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Achieving XXCellence in Science: Role of Professional Societies in Advancing Women in Science - Proceedings of a Workshop AXXS 2002 academic leadership positions. This is no longer a tenable explanation. As you will hear later, women are entering medical school in numbers almost equal to those of men. Furthermore, in the past proportionately more women medical school graduates than men chose academic medicine as a career pathway. This appears to be changing now that fewer women seem interested in choosing academic medicine. Instead, proportionately more women appear to be seeking careers in private practice or industry. Throughout all of this, what has not changed is the underrepresentation of women in the ranks of senior faculty. Women are obtaining faculty appointments and increasing their representation on medical school faculties. But these are junior, not senior, positions. The proportion of women faculty who are full professors has not changed in over 15 years. According to an editor’s note in the Journal of the American Medical Association, “Even if the rate of women attaining full professor rank continues to grow yearly, at least twenty-five years remain until the proportion of women at full professor rank is half that of men, despite near gender equity when entering medical school.” So as we examine the chain of academic leadership, we note that women are represented in fewer numbers as department chairs or as members of important committees—those that wield power rather than those that take care of the housekeeping items. At the top of the chain, according to the AAMC [Association of American Medical Colleges] database on medical school deans, only 4.1 percent of all deans of U.S. medical schools are women. But just as the problem is becoming increasingly evident, so are some of the solutions. For example, there is general agreement about the essential role of mentoring in advancing the careers of both men and women. Unanswered questions concern the fewer numbers of senior faculty women available to assume mentorship roles and the possibility that some approaches are more successful than others for women. Women often seek collaborative approaches and that brings with it the potential for exploitation. These issues are now on the table for clinical societies to address, and, optimally, to help resolve. As editor Cathy D’Angelis asked in an editorial in the New England Journal of Medicine, we now ask: What can societies do to promote effective mentorship? How can societies go about promoting seminars and sponsoring discussion groups that help women in negotiating research time, space, and institutional resources? How can societies help clinical researchers become cognizant of the importance of a sharp, circumscribed academic focus? Our focus today is not so much to convince you of the need, but to develop a workable action plan to bring about change. Our goal is to transform the advancement of women in clinical medicine into a central issue rather than a peripheral or side one. The data are convincing, but we want more than to just document the problem. We want—in fact, we must create—change. Such data are not endpoints. Rather, they serve to persuade us of how much must be done.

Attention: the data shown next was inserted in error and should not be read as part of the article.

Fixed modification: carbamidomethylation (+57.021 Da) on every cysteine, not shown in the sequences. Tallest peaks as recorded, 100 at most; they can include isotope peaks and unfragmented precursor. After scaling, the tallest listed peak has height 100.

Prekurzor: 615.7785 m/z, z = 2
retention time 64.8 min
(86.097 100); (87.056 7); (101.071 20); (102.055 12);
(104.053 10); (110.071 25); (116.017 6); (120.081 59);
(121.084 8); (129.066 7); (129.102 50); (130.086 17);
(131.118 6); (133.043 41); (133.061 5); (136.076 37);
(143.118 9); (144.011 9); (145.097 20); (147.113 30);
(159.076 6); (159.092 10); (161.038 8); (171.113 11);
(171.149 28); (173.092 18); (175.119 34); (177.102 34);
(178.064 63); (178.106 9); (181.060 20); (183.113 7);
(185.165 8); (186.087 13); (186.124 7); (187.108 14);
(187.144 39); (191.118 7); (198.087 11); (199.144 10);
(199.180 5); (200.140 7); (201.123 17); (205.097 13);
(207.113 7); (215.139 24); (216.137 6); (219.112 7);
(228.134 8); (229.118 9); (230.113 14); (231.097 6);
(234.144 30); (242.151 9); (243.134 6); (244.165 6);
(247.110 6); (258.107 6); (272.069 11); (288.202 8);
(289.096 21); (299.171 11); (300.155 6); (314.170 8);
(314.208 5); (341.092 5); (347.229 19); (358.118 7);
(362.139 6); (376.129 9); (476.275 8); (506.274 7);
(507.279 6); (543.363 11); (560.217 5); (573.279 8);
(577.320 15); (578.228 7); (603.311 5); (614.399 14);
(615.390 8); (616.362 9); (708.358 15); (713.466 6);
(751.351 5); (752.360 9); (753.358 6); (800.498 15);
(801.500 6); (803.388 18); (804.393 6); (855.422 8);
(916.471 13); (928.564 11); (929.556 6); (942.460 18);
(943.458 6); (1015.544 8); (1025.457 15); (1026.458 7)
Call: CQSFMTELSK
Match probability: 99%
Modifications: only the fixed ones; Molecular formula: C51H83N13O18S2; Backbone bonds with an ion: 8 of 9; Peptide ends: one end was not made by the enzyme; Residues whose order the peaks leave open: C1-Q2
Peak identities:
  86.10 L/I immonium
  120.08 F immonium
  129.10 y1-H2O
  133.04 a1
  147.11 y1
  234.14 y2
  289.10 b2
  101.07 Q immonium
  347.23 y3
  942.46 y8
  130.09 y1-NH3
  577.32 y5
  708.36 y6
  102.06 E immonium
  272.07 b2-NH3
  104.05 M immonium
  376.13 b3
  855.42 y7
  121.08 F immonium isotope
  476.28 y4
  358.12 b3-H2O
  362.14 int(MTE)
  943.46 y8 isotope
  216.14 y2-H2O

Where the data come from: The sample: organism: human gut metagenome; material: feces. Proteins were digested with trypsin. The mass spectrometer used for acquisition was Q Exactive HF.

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Achieving XXCellence in Science: Role of Professional Societies in Advancing Women in Science - Proceedings of a Workshop AXXS 2002 This is not a symposium but a workshop, aptly named because we’re asking each of you here today to work with us to problem-solve and to take potential solutions back to your societies and act on them. We hope to be following the results of these actions through tracking programs over the next several months and, we hope, years. This work is important for each of you and for your societies, and for the community of clinical research scientists and for our patients and for society at large. The increased representation of women scientists as leaders in clinical research will be good for individual women, for their institutions, and for society. What will be good for women will be good for all. Indeed, the problems that clinical research addresses are too important, too complex, and too elusive to waste any talent that might provide new insights, new ideas, or new approaches. We must ensure that the makeup of the leadership of clinical research efforts resembles that of the society we are serving, nothing less. I urge you to be bold in your recommendations. There is an urgent need for not one token woman but at least several women to be appointed for each promotion and search committee, including those for deans and presidents. It can be done. In 2001 Shirley Tilghman became president of Princeton University. To quote a recent New York Times article, “When she became president, Dr. Tilghman said she knew how to close the lingering gap. At Princeton, women made up about 27 percent of the faculty but only 14 percent of full professors. The key, she said, was to appoint more women as administrators. And she did—as provost, as dean of the Woodrow Wilson School, as dean of the School of Engineering and Applied Science, and as dean of the undergraduate college—a total of five women among the nine top academic officers. Such bold actions do not sit well with everyone. Recalling that Princeton was once an all-male school, U. M. F. Lewis, a Princeton alumnus, class of ’41, wrote in the Princeton Alumni Weekly, “To save time, I recommend that the trustees promptly convert Princeton into a single-sex, female university, and be done with it.” In a subsequent issue, a 1993 graduate, Betsy Helman, wrote: “Based on your letter, Mr. Lewis, it is clear that you are no tiger. You are a dinosaur.” So Princeton demonstrated that change is possible and that it can come about quickly. According to Nancy Hopkins, professor of biology at the Massachusetts Institute of Technology and a leader in bringing issues of gender inequality in academia to the fore, “Having women in power sends a message to young women that, yes, of course, you can become president of a university, win the Nobel Prize, or do anything. Up to now we’ve been telling them that, but no one was showing them.” Our mission, then, is to figure out how to show women at all levels of clinical research that they too can be president, can win a Nobel Prize and certainly can be professor. As we begin our formal program for the workshop, I wish to point out that this is an auspicious occasion on several fronts. As far as I know, it marks the first time the Institute of Medicine [IOM] has formally addressed the issue of advancing women scientists’ careers in clinical research. We are delighted to acknowl-